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Social Distance - A Twisted Rite of Passage for the SCI Community

Social Distance - A Twisted Rite of Passage for the SCI Community

It’s been a strange few weeks for us here at U2FP, as I’m sure it has been for all of you. The impact of the Covid-19 pandemic and its effect on our lives and work are profound. Our staff and board members are engaging in a number of difficult conversations as we plan and anticipate the unfolding events ahead. 

It started three weeks ago with our decision to cancel in-person meetings for all of our staff; 3 of whom have spinal cord injuries. 

Like many of you, I’ve also received cancellation notices from a couple of SCI meetings that I was planning to attend (and many others I couldn’t attend), as well as the general slowing down of so much of our collaborative work. Understandably, research scientists and clinicians are undergoing significant, if temporary, shifts in their work right now.

Despite all of these adjustments, it really took hold for me when my son (who has a C5 SCI) and I made the decision to practice “social distance” from one another. 

My wife still works a few days a week in an Emergency Department, so there’s no realistic way for me to ensure that I wouldn’t expose him to the virus. This was a difficult - but correct - decision for us to make, especially during this time of widespread isolation. 

But it got me thinking of all of you. I hope you all are having similar difficult conversations in order to protect yourselves. If you haven’t yet, please do. 

So many of us in the SCI community have had plenty of experience with this so-called ‘social distance’ (I prefer the phrase ‘physical distancing’) over the course of the injury. It’s a kind of twisted rite of passage that has both caused significant pain and significant strength. Of course, as a family member my ‘physical distancing’ was different; short-lived and far less comprehensive than my son’s. But most of you - in a weird irony - have already lived through the fear, anxiety, pain and loneliness that comes in tow. And some of you live with it still.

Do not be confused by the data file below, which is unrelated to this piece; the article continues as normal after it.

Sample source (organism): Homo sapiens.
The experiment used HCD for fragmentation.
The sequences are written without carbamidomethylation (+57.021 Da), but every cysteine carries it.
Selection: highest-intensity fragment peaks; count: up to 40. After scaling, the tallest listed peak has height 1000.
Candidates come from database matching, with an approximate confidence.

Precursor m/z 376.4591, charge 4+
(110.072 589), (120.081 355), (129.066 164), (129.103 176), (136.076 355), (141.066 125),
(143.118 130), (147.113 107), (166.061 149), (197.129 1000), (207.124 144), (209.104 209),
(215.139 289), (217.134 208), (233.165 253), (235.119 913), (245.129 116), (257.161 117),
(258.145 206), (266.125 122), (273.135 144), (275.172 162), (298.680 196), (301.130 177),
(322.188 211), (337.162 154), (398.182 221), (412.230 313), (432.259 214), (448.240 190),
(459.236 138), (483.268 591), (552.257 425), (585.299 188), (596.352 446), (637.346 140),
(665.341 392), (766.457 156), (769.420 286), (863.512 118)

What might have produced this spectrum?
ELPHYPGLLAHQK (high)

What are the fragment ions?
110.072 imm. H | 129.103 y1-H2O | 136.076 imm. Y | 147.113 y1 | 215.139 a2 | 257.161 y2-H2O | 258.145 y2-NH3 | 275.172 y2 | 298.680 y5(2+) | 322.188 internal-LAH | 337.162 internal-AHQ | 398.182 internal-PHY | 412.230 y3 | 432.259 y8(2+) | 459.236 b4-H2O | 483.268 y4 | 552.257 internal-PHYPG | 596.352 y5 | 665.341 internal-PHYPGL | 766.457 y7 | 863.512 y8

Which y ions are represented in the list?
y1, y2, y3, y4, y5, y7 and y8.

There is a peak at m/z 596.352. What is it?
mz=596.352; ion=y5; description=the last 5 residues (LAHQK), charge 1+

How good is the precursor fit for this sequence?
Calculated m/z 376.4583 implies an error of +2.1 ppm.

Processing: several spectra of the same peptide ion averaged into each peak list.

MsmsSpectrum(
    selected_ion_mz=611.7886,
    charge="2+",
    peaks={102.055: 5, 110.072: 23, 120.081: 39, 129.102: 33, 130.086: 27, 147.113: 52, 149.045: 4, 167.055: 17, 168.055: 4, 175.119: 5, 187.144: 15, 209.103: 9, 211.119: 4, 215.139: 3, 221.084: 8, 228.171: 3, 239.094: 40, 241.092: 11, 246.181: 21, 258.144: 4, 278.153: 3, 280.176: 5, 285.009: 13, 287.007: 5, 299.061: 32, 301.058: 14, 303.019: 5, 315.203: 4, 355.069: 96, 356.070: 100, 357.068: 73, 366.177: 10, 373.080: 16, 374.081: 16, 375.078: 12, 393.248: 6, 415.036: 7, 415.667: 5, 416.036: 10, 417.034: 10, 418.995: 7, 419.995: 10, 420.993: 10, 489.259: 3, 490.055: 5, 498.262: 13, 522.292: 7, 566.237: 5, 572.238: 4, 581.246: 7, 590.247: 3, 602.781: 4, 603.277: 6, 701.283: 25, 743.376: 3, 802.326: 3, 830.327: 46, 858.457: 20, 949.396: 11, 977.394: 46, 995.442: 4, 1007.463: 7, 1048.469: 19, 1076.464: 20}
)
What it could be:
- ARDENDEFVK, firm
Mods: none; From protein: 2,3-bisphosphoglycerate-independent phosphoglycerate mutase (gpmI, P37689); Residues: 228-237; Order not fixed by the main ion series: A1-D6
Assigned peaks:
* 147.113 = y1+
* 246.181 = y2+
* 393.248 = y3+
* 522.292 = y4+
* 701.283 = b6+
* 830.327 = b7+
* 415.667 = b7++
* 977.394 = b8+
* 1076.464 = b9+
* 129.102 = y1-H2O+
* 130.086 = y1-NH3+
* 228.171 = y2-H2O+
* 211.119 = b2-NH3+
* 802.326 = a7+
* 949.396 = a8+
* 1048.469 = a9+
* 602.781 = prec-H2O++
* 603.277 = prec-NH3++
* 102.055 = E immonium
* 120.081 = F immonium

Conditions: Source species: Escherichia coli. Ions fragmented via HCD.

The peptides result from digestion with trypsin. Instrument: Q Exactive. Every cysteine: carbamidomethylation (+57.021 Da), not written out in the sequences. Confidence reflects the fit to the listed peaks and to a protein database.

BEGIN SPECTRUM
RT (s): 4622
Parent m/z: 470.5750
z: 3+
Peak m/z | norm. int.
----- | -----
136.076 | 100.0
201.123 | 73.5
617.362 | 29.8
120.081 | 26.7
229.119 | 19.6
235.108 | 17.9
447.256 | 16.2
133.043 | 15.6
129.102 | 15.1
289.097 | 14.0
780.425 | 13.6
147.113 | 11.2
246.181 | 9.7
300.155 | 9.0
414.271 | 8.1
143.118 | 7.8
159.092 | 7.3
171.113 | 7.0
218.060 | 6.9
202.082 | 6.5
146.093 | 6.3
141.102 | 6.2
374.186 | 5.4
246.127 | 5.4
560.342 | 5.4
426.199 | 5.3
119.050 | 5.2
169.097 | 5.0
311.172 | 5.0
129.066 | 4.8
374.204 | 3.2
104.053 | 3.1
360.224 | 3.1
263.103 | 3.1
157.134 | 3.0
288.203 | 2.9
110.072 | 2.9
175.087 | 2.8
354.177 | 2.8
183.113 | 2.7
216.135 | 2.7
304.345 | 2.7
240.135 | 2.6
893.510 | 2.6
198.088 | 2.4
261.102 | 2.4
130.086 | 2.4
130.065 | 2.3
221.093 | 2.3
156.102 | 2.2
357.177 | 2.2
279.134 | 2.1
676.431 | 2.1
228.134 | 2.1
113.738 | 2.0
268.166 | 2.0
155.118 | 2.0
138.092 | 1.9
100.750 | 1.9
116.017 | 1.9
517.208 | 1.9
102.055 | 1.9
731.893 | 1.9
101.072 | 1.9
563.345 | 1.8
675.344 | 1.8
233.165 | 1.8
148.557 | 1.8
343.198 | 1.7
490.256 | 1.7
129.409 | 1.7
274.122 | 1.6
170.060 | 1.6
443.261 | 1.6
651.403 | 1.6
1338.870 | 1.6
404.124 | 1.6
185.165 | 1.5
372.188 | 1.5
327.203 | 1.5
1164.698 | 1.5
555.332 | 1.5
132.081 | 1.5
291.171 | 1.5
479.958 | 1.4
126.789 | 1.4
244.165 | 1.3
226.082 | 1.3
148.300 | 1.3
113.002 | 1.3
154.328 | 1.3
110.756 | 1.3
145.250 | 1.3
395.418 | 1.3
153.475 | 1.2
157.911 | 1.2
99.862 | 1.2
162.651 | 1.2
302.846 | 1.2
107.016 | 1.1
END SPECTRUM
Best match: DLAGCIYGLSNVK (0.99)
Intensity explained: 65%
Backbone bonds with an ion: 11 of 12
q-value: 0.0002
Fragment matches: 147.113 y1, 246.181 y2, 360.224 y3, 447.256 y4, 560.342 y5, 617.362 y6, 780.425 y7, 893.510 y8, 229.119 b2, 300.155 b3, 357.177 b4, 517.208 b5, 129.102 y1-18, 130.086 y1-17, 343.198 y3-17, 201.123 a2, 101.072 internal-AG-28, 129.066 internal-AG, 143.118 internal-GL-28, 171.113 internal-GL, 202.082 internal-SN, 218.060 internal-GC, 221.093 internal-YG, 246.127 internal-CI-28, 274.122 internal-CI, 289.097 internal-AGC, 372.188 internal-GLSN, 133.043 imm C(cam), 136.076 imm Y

So I encourage you all to use that earned strength in the coming months. Use this time of necessary physical distancing to strengthen your social connections however you can. 

  • Talk with each other. 
  • Share with each other. 
  • Create connections where they weren’t before. 
  • Support each other.

And to all our partners and friends in the research community: thank you for your work, especially as it becomes increasingly difficult within your institutions.

And to our clinician friends and partners, whose work is especially essential right now: thank you and stay safe!

In our most recent staff meeting via video conference, after sharing all of our physical isolation stories (some funny, some not), we spent much of the time exploring how we can best use this slow-down to continue and grow the influence of our work: to cure paralysis through advocacy, education, and support for research. 

You’ll be hearing from and seeing (via video) each of our staff members in the coming weeks. They’ll be sharing their experiences of quarantining, what they’re working on and what they’re thinking about. So, stay tuned.

The paradox for us at U2FP is how this health crisis is ramping up our resolve to work for cures despite so much of the world slowing down all around us. Our community - the SCI Community - is at an altogether different level of risk. That needs to change. And we can and will continue to change it together.